What Gets in the Way of Creating a Positive Home Climate?

Interpersonal Relationships May 28, 2020

Every day during the lockdown, Niti would wake up with an intention to remain calm, be productive at work, and make the most out of her day. She would help shape different ideas at work. She would spend time with her family members, and initiate conversations with them to know what’s going on in their minds. She would also reach out to her friends and loved ones as and when possible.

While these helped her navigate the uncertainty of the pandemic, on some days, she would struggle to find the meaning and purpose of her life. She would long for the normalcy of life to return. She knew she wasn’t alone, but at times, she just couldn’t wrestle against the unrelenting tides of time. Even though she worked from home, she would sometimes go on to question the worth of her contribution. She would sit down to spend time with herself but her thoughts would not let her have a moment of peace.

Although her friends were just a call or a message away, she missed seeing them in person. She longed for whole-hearted conversations. In moments of despair, she would reach out to her family. Although she found solace and connectedness in them, she wasn’t spared from the occasional tensions and conflicts every now and then. It was possible at one point in time to walk away from the conflicts, but now she had nowhere to go. Whether in harmony or in discord, she had to stay put, stay in the same place.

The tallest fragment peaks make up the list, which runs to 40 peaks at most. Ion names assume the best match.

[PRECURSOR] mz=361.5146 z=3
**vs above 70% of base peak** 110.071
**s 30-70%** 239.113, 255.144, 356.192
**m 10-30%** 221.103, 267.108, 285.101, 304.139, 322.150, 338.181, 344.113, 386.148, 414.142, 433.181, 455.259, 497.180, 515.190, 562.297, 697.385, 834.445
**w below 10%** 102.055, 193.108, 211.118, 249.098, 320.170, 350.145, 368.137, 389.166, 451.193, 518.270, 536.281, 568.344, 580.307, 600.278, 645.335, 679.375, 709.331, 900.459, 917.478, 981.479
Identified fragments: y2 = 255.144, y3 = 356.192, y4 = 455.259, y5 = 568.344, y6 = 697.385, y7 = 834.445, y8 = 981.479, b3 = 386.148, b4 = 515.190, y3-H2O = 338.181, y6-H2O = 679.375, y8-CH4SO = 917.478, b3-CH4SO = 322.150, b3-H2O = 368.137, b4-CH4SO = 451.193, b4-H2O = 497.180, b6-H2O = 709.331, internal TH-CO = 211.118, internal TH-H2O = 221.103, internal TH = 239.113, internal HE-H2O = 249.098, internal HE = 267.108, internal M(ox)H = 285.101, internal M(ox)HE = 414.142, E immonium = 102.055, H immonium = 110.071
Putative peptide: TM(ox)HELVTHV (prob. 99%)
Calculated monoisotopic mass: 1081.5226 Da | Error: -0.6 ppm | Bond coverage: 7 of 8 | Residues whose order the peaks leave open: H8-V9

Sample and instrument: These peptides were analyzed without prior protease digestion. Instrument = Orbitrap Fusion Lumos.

Many of us are living the life of Niti right now, if not entirely, to an extent. We’re locked down inside our homes longer than ever with our families. Even as we’ve made a shift toward working and studying online, not every day is as smooth as we would wish. Different members of the family have different schedules to follow. There are chores to be done. And, if you’re a working parent, there are more challenges than ever—with having to manage work, house chores, taking care of family members, and helping children with their online classes as well. These aspects of staying home during the lockdown may create conflicts as never imagined before.

At my home itself, I have seen how big arguments have happened because of rather small things. Right now at my home almost everyone has online engagements of their own. My mother and I are working from home, my siblings are having their online classes, and my father is taking a few courses online to keep himself busy during this lockdown. 

Now with everyone having their own schedules and deadlines to follow, our mealtimes keep fluctuating. During such times, people at my home develop the thought that it’s the responsibility of the other members of the family to make sure the meals are prepared and served at proper times. Even if my mom mostly manages to cook with our help and also manages her work, the occasional delay in lunch and dinner has sometimes caused strife at my home.

Although this example may seem simple, compounded over a period of time, it can lead to a chaotic environment at home. I believe things went sloppy at my home because in such situations everyone felt it was the responsibility of others at home to keep things going smoothly.